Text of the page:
Apple has finally installed a new image sensor in the camera that has more pixels than previous iPhones. The main camera now comes with a 48-megapixel sensor, has an aperture of f/1.76 and optical image stabilization. The ultra-wide lens stays at 12-megapixels, but gets an aperture of f/2.2 instead of f/1.8 – so the aperture gets smaller, which is a downgrade. Both lenses have a larger sensor, which in turn should significantly increase the light output. The telephoto camera also remains at 12 megapixels – an optical image stabilizer is also used here.
Despite the high-resolution sensor, the iPhone 14 Pro Max still outputs photos with 12 megapixels as standard. The iPhone uses pixel binning. This practice, which has been common among all Android smartphone manufacturers for years, ensures that four pixels are combined into one. Among other things, more light is captured and dark areas should be better exposed accordingly. At the same time, the iPhone applies the “Deep Fusion” optimization introduced with the iPhone 11. Here the image processor calculates the best result from nine shots. Before the shutter button is even pressed, the camera already takes four pictures and four additional pictures are also taken after the picture is taken. This combination gets a new name from Apple – “Photonic Engine”.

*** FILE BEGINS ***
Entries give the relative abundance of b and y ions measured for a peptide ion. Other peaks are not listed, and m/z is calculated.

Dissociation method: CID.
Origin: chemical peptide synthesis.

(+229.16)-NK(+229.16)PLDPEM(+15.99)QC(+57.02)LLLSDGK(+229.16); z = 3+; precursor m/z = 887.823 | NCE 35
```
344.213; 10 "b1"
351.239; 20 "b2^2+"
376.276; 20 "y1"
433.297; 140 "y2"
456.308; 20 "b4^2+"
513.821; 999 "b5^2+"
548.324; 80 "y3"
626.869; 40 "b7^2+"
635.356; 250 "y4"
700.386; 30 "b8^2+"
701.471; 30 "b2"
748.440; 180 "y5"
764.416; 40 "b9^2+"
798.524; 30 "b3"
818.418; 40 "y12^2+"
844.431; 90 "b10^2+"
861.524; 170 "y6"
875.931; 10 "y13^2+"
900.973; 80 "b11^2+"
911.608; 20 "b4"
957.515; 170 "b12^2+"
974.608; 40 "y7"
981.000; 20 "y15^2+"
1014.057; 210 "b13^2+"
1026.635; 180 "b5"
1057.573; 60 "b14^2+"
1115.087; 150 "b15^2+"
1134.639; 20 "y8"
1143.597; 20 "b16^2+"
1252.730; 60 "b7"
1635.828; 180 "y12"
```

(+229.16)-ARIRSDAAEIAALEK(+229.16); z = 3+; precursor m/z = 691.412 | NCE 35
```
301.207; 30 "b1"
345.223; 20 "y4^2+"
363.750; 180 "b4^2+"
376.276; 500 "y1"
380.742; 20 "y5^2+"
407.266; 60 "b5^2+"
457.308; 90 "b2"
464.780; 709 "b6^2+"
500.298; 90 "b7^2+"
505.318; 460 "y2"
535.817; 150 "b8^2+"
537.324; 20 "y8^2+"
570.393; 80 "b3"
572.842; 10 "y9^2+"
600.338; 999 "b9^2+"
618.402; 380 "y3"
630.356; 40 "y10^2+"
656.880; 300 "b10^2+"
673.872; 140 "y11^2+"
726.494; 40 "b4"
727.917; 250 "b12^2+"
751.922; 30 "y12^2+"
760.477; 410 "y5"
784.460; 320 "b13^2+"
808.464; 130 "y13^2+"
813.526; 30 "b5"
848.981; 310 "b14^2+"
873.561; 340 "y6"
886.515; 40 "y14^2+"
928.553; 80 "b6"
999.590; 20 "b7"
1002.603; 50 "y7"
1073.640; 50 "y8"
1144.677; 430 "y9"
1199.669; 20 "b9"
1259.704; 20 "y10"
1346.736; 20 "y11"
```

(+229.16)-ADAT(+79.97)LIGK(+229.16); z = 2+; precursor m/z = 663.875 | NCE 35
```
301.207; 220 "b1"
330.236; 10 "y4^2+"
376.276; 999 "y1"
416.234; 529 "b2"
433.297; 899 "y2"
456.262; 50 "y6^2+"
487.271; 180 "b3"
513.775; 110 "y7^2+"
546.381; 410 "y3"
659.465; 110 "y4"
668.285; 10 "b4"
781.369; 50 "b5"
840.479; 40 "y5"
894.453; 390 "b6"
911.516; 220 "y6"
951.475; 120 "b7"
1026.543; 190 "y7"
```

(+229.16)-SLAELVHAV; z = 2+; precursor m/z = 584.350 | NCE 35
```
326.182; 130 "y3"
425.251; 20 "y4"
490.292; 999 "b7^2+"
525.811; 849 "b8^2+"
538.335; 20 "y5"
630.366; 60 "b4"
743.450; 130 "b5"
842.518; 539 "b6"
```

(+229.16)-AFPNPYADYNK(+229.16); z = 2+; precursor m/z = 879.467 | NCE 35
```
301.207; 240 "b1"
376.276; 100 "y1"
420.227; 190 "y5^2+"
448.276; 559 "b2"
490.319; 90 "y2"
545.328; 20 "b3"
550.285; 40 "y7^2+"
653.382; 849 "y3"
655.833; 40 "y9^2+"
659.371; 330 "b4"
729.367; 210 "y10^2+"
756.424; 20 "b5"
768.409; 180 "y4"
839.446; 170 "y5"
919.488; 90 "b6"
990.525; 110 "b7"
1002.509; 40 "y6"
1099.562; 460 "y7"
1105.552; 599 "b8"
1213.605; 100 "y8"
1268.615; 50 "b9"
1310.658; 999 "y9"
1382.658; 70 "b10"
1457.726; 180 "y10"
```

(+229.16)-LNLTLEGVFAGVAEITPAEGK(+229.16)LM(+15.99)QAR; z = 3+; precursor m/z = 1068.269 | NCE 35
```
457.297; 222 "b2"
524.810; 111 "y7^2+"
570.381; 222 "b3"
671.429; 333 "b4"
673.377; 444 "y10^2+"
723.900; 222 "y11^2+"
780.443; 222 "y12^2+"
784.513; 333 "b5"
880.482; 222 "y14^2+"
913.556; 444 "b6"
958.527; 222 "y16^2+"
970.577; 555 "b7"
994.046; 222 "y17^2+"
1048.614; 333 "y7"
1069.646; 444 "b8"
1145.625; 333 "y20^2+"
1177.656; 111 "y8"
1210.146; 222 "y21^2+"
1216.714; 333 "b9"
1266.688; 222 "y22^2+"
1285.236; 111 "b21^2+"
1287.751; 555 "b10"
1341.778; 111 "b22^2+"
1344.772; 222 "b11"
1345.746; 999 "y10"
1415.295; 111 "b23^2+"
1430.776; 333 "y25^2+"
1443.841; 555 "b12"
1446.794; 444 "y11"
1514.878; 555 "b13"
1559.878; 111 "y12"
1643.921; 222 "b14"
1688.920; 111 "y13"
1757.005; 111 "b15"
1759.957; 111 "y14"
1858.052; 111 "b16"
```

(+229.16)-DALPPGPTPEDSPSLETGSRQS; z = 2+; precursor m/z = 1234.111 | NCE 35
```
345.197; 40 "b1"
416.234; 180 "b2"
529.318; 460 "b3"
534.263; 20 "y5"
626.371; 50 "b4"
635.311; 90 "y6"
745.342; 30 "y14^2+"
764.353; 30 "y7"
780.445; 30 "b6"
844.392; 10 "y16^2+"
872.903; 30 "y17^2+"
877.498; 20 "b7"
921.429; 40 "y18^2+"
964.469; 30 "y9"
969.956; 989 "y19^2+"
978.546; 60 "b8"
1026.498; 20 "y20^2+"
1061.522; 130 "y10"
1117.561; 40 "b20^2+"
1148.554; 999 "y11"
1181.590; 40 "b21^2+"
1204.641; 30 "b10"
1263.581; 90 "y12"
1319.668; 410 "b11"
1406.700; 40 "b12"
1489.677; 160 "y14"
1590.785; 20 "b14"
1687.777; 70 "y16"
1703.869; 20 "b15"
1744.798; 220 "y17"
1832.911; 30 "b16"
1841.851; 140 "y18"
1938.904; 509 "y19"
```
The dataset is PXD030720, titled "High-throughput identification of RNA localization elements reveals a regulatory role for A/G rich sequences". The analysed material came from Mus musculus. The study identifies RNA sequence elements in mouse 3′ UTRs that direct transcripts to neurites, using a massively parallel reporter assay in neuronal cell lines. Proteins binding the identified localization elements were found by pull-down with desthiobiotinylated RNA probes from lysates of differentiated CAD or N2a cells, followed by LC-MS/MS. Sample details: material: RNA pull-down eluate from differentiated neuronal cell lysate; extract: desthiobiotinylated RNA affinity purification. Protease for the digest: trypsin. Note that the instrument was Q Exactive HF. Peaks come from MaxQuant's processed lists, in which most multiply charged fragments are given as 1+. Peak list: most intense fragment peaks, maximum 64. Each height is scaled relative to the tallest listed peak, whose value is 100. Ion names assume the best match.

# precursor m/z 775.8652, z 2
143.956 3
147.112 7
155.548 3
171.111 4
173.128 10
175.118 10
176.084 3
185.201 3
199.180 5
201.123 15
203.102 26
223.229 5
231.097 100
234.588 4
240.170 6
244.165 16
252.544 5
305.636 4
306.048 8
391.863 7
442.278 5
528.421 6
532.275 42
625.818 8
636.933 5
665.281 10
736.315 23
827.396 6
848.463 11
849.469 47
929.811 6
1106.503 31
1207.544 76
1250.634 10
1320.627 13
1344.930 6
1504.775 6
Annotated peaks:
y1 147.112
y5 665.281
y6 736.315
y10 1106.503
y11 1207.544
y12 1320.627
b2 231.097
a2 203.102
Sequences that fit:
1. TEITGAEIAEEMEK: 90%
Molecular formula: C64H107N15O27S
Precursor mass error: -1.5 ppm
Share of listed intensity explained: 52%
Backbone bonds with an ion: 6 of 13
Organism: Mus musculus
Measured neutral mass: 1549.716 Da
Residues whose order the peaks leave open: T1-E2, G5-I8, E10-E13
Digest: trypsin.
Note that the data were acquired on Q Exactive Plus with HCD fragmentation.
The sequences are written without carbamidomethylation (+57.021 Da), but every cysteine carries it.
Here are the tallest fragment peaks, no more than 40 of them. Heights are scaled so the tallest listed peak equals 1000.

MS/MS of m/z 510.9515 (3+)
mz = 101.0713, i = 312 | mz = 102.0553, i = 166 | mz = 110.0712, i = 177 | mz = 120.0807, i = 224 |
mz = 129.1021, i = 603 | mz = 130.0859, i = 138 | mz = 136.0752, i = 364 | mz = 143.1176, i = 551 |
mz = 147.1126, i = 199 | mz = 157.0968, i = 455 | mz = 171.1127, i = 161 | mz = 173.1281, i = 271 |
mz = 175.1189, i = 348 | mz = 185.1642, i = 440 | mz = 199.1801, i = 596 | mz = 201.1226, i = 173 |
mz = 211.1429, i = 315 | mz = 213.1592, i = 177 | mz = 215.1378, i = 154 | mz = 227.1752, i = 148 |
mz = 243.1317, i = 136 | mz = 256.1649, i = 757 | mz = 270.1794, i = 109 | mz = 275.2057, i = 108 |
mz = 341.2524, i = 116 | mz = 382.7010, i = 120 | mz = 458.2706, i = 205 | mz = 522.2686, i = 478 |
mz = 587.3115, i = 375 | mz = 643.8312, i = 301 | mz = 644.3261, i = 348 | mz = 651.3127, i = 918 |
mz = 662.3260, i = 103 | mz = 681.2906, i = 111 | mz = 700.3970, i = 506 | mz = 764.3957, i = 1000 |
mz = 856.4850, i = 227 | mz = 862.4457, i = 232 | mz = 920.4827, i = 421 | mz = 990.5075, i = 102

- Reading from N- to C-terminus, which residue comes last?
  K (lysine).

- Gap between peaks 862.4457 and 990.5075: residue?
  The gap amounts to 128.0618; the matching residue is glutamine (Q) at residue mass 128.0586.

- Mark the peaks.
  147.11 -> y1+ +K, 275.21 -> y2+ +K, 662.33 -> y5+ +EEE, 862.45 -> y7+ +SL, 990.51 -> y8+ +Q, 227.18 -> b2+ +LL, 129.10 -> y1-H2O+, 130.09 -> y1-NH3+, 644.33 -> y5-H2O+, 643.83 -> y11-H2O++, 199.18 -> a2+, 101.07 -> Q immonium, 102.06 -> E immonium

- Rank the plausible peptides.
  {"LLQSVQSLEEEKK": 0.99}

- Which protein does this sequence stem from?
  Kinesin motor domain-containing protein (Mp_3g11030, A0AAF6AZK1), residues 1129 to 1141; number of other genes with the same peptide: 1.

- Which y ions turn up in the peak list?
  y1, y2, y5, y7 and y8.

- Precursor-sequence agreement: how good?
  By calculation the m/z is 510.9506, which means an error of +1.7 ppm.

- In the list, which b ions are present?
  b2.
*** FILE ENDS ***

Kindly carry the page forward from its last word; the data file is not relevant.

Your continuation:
By the way: thanks to the new 48-megapixel sensor, the camera app of the iPhone 14 Pro Max offers a double magnification in the preset zoom ranges in standard photo mode. In this case, the camera digitally zooms into the image section, but since it uses 48 megapixels as a basis and ultimately only outputs 12 megapixels, the quality is perfectly fine.
A small but fine upgrade to the front camera is commendable. Because Apple is now also installing an autofocus here, which ensures significantly better selfies.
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